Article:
L: Robin Byrd, like Madonna, was one of the pioneers to gay men in the 80s/90s, because she treated male on male sexuality and relationships as no big deal and as sensual. While so many others at the time were beating around the bush or hinting at it, or using it as a ploy to “shock” people, Robin simply had gay men right alongside straight couples on her shows and basically was like “So what?” Needless to say, that made a huge impression on me as a teenager. We know each other from the NYC nightlife entertainment circle and to record a song with somebody that you admire greatly is a dream come true. I have to shoutout my godmother, my aunt Michelle Beanbuster, who is the person that showed me Robin Byrd’s show on TV when I was a teen. As far as recording “Touch Me” together, she has a very ethereal voice. If you loved her song “Bang Your Box,” then I’m confident that you will enjoy her vocals on this track as well. We will officially release it in the late spring/ early summer, along with a music video.
JRK: How can folks order your newest album as well as your past recordings?
L: My new remix album “I Wanna Be Loved” is available for pre-order on both iTunes and Amazon. Since it is on my new record label, I am humbly asking everybody reading this to please show your support and download it, so that these bigger record companies will see that we can sell product just as much as they can!
JRK: You also have had a successful acting career. Can you tell us about some of your acting gigs? Which have you enjoyed the most doing?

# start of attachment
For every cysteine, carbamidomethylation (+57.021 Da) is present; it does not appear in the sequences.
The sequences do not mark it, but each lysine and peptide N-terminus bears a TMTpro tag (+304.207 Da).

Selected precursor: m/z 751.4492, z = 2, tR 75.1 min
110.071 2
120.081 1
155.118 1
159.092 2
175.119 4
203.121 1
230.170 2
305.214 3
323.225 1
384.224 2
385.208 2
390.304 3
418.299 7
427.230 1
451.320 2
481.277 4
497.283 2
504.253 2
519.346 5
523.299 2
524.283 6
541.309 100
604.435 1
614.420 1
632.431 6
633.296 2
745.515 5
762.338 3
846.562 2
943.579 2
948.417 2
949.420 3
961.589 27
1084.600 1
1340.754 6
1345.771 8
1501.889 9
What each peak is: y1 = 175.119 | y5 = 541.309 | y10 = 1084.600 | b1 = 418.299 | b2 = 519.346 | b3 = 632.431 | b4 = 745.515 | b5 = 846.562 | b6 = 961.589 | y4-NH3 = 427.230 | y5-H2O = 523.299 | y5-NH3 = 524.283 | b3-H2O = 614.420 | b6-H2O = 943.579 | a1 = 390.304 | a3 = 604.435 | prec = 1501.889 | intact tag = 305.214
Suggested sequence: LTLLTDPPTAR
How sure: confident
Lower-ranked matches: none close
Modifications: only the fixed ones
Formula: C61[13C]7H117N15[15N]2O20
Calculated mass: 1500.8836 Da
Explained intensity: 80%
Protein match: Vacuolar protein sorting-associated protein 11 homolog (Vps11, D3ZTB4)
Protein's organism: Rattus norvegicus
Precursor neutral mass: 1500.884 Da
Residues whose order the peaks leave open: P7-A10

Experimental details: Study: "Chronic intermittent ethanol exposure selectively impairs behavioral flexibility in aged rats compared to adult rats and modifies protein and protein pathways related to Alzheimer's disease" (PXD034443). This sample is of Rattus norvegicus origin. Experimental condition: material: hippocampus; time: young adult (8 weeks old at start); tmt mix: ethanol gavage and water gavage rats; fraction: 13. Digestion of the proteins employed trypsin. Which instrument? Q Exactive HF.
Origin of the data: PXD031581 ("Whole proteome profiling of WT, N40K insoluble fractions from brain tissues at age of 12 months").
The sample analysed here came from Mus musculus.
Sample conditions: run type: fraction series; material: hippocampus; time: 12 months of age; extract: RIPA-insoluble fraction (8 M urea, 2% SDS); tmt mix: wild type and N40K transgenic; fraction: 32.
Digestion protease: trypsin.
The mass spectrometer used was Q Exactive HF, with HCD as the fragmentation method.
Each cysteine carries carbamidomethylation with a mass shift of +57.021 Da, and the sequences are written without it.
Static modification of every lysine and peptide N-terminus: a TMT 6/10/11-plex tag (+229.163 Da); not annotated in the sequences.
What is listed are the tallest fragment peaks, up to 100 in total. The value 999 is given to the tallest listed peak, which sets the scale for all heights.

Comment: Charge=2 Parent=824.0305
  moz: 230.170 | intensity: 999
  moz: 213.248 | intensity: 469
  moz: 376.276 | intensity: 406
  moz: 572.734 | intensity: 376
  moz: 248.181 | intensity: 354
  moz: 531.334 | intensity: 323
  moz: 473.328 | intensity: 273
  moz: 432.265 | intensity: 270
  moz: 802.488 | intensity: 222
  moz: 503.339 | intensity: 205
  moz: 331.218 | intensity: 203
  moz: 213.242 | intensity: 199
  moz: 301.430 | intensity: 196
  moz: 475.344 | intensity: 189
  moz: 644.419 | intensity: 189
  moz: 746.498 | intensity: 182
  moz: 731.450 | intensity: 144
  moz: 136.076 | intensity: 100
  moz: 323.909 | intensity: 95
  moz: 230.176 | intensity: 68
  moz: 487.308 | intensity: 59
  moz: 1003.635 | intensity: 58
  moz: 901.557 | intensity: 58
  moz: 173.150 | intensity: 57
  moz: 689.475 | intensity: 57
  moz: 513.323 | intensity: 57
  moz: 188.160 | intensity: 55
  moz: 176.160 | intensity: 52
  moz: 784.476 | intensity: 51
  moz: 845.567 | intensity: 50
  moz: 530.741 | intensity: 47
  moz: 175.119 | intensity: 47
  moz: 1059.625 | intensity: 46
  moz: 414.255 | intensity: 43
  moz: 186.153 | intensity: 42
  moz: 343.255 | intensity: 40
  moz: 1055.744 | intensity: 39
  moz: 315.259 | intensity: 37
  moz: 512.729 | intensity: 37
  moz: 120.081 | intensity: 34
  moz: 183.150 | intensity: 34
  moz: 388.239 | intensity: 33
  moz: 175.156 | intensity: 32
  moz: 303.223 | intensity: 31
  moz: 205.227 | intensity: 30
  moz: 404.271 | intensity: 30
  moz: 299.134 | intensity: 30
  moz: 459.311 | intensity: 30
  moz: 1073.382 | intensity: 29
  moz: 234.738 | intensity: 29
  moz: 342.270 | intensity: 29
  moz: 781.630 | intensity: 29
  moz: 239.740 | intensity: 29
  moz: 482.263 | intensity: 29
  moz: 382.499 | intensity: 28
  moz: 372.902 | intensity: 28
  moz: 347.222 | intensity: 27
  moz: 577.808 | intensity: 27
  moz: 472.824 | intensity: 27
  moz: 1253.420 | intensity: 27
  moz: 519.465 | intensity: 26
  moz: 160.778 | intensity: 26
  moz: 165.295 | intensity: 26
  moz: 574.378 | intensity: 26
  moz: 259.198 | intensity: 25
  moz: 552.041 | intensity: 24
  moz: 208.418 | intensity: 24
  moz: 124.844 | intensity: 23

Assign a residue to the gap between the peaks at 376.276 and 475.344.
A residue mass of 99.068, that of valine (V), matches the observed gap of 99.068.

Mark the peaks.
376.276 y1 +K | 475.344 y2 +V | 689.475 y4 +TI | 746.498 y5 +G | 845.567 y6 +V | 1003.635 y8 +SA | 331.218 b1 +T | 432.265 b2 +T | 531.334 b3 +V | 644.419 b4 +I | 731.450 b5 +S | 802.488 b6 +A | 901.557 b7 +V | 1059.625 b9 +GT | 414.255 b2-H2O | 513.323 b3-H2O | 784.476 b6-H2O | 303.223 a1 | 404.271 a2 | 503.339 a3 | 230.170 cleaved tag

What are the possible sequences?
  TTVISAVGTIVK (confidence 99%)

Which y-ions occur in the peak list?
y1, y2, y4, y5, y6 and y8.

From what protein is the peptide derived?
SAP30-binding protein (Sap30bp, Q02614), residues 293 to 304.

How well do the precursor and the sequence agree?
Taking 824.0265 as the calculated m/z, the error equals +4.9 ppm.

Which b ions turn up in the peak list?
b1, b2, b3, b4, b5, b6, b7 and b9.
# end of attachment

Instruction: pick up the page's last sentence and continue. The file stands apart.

L: Thank you. I appreciate that. However, I haven’t accomplished as much in the acting field as in music, and still feel green. The pinnacle so far has been directing and writing a short film “Shore Thing”, and then winning a NY International Film Festival Award for it in the Suspense category. However, the role that comes to mind for most people when you mention me is one of Angelina Jolie’s brothers in the film “Salt”. It was very long shoot days, averaging 14 hours daily for 8 days, but Angie is a very pleasant actor to work with and she has a very giving heart.
JRK: What can we expect to see from you in the future?
There is a sign at Atlas Church in NYC in Harlem that says “Jesus would stone homos.” among other lovely things. I am planning a protest, along with Brooke Cerda Guzman, the NY LGBT Center, and other organizations to the site of this sign. Truth be told, I tried to knock it down by hurling a glass bottle and a rock at it, but the sign is sturdy and protected with a covering, so it didn’t affect it, but if I find out the means to demolish it without physically injuring anybody in the process, I will. Obviously, I will get arrested for it, but I’d rather get arrested for destroying a sign of hate, then to have an impressionable young child or questioning gay youth see it and become scared or discouraged.
EDITOR’S NOTE: Lovari will be the guest on “Diversity Rules Magazine on the Air” LIVE on Wednesday, April 16th at 7:00 PM. For more information go to: